Tagged: Independent component analysis

Spatiotemporal properties of intracellular calcium signaling in osteocytic and osteoblastic cell networks under fluid flow

Mechanical stimuli can trigger intracellular calcium (Ca2 +) responses in osteocytes and osteoblasts. Successful construction of bone cell networks necessitates more elaborate and systematic analysis for the spatiotemporal properties of Ca2 + signaling in the networks. In the present study, an unsupervised algorithm based on independent component analysis (ICA) was employed to extract the Ca2 + signals of bone cells in the network. We demonstrated that the ICA-based technology could yield higher signal fidelity than the manual region of interest (ROI) method. Second, the spatiotemporal properties of Ca2 + signaling in osteocyte-like MLO-Y4 and osteoblast-like MC3T3-E1 cell networks under laminar and steady fluid flow stimulation were systematically analyzed and compared. MLO-Y4 cells exhibited much more active Ca2 + transients than MC3T3-E1 cells, evidenced by more Ca2 + peaks, less time to the 1st peak and less time between the 1st and 2nd peaks. With respect to temporal properties, MLO-Y4 cells demonstrated higher spike rate and Ca2 + oscillating frequency. The spatial intercellular synchronous activities of Ca2 + signaling in MLO-Y4 cell networks were higher than those in MC3T3-E1 cell networks and also negatively correlated with the intercellular distance, revealing faster Ca2 + wave propagation in MLO-Y4 cell networks. Our findings show that the unsupervised ICA-based technique results in more sensitive and quantitative signal extraction than traditional ROI analysis, with the potential to be widely employed in Ca2 + signaling extraction in the cell networks. The present study also revealed a dramatic spatiotemporal difference in Ca2 + signaling for osteocytic and osteoblastic cell networks in processing the mechanical stimulus. The higher intracellular Ca2 + oscillatory behaviors and intercellular coordination of MLO-Y4 cells provided further evidences that osteocytes may behave as the major mechanical sensor in bone modeling and remodeling processes.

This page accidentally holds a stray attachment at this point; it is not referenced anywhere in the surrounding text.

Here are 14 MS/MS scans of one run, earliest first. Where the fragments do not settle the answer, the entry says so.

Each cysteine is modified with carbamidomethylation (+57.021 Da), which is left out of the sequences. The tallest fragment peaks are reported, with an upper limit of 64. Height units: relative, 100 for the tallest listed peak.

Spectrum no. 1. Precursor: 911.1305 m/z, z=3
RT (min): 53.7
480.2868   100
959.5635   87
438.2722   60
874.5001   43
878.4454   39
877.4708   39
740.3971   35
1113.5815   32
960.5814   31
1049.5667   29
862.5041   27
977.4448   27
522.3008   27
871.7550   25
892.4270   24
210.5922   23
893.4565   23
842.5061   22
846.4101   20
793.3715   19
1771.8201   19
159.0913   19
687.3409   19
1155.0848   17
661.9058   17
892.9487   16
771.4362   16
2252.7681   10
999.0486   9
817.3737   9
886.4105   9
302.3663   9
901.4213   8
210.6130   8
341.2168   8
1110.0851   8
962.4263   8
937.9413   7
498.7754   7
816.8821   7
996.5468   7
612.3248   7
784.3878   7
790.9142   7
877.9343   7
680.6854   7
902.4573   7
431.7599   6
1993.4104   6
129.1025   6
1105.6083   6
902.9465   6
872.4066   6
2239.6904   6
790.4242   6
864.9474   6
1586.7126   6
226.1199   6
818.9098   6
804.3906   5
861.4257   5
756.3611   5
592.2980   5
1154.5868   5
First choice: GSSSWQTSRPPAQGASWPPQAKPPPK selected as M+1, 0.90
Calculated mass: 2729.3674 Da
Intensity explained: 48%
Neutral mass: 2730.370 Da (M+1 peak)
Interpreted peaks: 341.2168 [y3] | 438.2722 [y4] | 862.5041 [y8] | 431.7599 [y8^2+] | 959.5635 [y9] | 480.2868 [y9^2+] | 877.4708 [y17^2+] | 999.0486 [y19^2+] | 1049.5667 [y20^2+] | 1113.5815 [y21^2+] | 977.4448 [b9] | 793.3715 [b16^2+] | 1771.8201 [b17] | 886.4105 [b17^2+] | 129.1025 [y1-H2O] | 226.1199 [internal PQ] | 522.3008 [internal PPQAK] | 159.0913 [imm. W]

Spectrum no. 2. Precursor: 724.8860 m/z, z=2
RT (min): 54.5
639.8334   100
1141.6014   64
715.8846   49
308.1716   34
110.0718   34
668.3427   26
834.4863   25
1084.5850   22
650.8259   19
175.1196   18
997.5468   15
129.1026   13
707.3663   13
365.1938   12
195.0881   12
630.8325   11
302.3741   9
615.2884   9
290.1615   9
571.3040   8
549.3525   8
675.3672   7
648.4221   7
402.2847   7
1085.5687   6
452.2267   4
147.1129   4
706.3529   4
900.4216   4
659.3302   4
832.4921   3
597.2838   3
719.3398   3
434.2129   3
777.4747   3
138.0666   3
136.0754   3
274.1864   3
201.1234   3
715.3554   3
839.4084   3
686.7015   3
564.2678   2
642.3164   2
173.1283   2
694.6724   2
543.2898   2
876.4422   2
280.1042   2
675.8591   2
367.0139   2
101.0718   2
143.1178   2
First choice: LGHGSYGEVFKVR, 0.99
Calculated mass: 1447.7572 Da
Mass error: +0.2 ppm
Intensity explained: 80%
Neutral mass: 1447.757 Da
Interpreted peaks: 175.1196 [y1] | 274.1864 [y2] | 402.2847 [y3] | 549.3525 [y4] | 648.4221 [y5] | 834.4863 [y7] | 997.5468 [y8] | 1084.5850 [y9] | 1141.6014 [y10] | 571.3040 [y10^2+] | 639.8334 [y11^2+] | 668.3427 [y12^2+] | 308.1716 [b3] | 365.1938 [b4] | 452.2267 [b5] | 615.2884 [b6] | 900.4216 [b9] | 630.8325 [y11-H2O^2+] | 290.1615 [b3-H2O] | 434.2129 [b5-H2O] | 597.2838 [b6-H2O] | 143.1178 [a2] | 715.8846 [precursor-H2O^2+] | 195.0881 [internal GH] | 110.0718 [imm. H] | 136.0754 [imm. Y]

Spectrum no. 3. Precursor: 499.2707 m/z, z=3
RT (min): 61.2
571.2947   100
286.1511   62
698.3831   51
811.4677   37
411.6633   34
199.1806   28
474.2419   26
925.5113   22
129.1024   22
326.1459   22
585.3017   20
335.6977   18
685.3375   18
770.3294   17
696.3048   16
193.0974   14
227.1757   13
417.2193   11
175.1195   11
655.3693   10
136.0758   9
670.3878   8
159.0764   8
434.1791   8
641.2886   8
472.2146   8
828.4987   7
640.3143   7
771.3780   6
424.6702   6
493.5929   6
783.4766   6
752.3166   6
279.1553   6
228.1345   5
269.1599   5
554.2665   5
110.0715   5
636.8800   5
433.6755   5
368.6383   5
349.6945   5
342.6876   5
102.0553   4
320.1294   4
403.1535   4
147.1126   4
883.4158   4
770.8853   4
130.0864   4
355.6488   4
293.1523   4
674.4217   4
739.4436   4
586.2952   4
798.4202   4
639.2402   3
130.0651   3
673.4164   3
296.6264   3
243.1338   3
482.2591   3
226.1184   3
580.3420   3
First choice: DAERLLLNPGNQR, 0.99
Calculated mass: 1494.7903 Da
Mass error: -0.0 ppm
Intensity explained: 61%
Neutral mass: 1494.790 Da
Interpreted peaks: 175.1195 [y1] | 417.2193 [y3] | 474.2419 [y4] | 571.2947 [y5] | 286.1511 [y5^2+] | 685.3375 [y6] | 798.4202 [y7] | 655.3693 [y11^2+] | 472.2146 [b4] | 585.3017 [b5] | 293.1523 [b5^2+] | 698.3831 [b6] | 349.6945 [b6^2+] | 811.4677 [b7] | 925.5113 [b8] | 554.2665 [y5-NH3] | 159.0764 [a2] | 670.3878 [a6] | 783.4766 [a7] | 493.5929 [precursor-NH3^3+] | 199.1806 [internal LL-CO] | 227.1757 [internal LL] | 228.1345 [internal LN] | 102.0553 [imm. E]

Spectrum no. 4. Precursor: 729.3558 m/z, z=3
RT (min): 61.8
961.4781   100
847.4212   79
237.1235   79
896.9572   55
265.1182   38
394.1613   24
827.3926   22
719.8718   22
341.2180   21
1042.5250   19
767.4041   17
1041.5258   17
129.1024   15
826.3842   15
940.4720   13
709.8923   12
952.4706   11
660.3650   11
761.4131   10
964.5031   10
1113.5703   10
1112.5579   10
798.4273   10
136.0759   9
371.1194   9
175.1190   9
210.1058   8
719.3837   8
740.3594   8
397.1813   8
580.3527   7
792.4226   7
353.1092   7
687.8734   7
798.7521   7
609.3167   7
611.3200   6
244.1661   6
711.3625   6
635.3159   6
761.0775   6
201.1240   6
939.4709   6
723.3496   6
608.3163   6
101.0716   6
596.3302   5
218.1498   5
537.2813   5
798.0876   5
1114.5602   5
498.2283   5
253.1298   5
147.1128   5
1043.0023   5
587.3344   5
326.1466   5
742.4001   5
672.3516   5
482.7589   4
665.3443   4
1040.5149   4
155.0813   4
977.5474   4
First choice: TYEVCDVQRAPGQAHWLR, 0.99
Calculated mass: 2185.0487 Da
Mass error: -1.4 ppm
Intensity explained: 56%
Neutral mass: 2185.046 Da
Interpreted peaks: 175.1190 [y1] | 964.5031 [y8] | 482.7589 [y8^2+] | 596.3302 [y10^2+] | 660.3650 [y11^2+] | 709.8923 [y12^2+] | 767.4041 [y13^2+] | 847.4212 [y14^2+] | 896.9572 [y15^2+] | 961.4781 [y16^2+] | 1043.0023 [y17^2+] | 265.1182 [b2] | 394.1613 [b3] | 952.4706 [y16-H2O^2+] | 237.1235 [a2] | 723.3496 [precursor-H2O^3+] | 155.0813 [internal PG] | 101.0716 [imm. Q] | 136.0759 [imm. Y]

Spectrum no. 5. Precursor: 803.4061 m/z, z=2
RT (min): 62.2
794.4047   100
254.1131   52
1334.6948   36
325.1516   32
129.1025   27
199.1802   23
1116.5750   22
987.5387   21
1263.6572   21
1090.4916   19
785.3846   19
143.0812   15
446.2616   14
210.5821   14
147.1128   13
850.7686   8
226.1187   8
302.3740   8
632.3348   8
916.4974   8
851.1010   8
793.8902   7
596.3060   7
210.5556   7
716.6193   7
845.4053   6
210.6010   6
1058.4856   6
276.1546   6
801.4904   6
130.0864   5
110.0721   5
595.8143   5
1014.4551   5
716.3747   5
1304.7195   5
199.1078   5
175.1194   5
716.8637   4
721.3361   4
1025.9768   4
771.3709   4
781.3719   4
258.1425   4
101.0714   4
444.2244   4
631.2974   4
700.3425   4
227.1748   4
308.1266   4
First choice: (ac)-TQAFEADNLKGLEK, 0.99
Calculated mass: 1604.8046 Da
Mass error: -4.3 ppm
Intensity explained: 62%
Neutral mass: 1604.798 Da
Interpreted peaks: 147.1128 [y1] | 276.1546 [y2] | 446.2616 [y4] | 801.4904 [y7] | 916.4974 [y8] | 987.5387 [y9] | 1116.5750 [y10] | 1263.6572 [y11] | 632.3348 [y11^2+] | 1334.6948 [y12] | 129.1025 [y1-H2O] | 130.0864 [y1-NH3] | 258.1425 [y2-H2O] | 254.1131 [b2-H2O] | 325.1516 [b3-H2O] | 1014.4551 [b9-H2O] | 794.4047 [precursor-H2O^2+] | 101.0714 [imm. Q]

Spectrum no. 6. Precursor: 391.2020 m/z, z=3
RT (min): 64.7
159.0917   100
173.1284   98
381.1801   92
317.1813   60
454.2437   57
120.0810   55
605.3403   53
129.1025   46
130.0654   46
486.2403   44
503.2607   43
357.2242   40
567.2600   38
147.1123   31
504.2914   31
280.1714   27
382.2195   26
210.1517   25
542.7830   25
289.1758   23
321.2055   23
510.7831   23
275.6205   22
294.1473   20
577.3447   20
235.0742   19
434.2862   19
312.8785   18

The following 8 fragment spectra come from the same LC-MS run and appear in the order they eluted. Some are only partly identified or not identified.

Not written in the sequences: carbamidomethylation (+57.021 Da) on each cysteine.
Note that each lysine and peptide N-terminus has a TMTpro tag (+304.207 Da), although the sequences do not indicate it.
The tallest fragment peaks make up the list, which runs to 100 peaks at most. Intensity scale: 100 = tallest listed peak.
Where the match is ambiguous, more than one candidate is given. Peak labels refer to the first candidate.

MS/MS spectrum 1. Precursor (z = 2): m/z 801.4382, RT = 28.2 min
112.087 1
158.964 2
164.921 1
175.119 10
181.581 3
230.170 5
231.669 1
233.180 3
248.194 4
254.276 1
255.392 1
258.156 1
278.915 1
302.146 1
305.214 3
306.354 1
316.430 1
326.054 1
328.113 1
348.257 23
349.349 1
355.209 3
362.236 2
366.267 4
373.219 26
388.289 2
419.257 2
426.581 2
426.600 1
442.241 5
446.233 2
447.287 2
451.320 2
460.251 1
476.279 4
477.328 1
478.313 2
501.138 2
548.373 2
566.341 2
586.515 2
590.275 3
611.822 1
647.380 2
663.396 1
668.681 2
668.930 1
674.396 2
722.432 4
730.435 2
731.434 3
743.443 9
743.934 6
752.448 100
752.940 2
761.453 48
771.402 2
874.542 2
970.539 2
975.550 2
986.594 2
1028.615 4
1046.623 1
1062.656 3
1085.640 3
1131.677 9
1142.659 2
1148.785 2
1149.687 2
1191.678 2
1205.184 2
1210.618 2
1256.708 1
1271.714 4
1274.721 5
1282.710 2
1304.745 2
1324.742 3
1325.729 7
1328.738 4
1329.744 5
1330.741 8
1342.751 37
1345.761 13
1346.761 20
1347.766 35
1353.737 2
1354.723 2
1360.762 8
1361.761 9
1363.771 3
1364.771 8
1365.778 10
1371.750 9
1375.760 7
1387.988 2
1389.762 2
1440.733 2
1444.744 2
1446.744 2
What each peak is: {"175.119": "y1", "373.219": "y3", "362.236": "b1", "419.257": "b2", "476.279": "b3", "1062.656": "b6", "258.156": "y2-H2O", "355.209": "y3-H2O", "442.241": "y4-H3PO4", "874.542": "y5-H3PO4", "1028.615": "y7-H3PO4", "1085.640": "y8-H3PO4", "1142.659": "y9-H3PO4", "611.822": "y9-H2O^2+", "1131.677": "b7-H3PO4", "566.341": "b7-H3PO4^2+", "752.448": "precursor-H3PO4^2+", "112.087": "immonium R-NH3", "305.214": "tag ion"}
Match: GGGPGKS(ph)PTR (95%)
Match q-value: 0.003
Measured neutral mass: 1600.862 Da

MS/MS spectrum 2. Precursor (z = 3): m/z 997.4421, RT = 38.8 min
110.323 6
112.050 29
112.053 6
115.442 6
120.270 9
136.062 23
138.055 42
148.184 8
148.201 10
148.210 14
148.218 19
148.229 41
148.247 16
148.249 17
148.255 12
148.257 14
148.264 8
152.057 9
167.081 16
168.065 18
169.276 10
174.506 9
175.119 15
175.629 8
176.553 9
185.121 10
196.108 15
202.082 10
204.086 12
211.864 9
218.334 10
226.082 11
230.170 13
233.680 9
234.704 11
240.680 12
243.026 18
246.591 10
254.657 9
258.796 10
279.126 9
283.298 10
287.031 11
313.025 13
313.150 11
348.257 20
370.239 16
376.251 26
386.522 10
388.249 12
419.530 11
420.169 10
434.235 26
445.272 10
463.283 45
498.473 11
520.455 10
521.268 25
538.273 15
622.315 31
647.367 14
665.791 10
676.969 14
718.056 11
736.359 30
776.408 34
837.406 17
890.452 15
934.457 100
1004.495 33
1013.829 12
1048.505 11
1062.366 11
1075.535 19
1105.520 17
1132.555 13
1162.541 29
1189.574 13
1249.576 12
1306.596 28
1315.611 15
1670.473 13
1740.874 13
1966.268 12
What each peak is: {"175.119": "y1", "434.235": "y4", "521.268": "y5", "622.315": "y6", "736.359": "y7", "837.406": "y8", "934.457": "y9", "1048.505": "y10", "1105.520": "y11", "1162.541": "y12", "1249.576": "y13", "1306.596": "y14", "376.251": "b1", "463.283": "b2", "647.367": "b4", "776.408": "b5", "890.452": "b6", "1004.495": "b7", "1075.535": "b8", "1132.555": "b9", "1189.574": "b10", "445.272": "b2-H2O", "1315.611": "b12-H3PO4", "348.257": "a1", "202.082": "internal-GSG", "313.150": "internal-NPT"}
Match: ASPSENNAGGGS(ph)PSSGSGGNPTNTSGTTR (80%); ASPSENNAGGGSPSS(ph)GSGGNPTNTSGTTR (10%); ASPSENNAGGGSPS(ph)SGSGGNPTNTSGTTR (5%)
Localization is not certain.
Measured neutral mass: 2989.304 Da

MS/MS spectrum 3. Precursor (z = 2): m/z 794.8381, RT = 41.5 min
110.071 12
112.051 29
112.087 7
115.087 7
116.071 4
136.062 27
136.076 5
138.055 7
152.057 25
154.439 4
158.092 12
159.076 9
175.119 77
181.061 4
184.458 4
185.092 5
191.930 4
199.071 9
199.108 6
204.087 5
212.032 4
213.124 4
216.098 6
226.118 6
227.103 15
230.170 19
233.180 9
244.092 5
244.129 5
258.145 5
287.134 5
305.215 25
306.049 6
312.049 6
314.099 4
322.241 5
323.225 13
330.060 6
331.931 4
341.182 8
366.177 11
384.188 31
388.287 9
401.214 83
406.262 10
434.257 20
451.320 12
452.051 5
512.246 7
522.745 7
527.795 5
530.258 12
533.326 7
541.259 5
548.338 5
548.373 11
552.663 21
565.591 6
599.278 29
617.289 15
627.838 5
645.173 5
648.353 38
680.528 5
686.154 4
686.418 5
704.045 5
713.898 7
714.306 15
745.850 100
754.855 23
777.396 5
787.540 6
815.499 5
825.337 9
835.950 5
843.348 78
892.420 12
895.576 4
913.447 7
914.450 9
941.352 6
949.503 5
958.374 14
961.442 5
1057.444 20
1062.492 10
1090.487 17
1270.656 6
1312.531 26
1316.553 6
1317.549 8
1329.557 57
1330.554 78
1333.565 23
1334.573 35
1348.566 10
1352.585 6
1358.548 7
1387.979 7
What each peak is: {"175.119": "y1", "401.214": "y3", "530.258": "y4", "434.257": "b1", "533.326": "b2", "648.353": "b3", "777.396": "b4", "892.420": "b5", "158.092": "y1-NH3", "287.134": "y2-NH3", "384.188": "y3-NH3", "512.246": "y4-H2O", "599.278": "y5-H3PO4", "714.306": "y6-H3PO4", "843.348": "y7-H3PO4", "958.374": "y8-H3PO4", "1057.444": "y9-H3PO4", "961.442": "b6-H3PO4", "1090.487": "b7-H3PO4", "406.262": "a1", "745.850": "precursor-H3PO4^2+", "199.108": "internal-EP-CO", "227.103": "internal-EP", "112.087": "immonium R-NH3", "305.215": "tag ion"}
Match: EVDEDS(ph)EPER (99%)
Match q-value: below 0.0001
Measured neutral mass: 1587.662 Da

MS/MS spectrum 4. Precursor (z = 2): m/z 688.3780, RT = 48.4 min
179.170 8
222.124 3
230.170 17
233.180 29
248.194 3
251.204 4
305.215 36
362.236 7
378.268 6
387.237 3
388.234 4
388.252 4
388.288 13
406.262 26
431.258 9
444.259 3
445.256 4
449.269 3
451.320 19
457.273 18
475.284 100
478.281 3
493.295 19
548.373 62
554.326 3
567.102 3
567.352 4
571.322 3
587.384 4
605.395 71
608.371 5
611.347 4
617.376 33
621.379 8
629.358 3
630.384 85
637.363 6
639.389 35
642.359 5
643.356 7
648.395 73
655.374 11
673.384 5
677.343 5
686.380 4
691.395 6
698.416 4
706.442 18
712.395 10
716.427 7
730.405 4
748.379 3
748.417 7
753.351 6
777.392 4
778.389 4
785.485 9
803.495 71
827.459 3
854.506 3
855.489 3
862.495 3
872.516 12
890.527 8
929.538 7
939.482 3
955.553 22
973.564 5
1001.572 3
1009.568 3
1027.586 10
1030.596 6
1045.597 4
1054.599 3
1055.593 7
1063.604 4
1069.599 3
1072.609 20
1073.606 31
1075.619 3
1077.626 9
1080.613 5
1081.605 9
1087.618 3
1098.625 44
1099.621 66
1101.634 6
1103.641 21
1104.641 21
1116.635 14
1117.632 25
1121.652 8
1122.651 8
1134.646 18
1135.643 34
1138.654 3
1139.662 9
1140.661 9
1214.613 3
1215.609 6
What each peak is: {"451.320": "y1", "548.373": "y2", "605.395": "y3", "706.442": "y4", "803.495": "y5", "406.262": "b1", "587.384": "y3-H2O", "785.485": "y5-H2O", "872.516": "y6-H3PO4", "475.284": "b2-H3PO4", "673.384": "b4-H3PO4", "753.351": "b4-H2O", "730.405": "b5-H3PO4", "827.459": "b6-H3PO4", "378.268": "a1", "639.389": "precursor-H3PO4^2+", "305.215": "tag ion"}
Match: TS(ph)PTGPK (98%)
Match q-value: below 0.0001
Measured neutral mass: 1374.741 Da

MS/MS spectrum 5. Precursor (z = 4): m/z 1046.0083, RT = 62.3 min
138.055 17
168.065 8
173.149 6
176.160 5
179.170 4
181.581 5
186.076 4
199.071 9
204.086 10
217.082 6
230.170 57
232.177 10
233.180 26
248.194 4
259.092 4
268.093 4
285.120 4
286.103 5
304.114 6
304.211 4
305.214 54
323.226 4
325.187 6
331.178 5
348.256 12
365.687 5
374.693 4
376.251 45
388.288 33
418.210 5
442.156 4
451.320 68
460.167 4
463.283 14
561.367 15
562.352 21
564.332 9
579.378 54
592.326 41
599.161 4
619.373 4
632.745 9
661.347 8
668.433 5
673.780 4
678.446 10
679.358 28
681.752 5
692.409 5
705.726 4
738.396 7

Comparison of supervised and unsupervised linear methods for recovering task-relevant activity in EEG

In this paper we compare three linear methods, independent component analysis (ICA), common spatial patterns (CSP), and linear discrimination (LD) for recovering task relevant neural activity from high spatial density electroencephalography (EEG). Each linear method uses a different objective function to recover underlying source components by exploiting statistical structure across a large number of sensors. We test these methods using a dual-task event-related paradigm. While engaged in a primary task, subjects must detect infrequent changes in the visual display, which would be expected to evoke several well-known event-related potentials (ERPs), including the N2 and P3. We find that though each method utilizes a different objective function, they in fact yield similar components. We note that one advantage of the LD approach is that the recovered component is easily interpretable, namely it represents the component within a given time window which is most discriminating for the task, given a spatial integration of the sensors. Both ICA and CSP return multiple components, of which the most discriminating component may not be the first. Thus, for these methods, visual inspection or additional processing is required to determine the significance of these components for the task.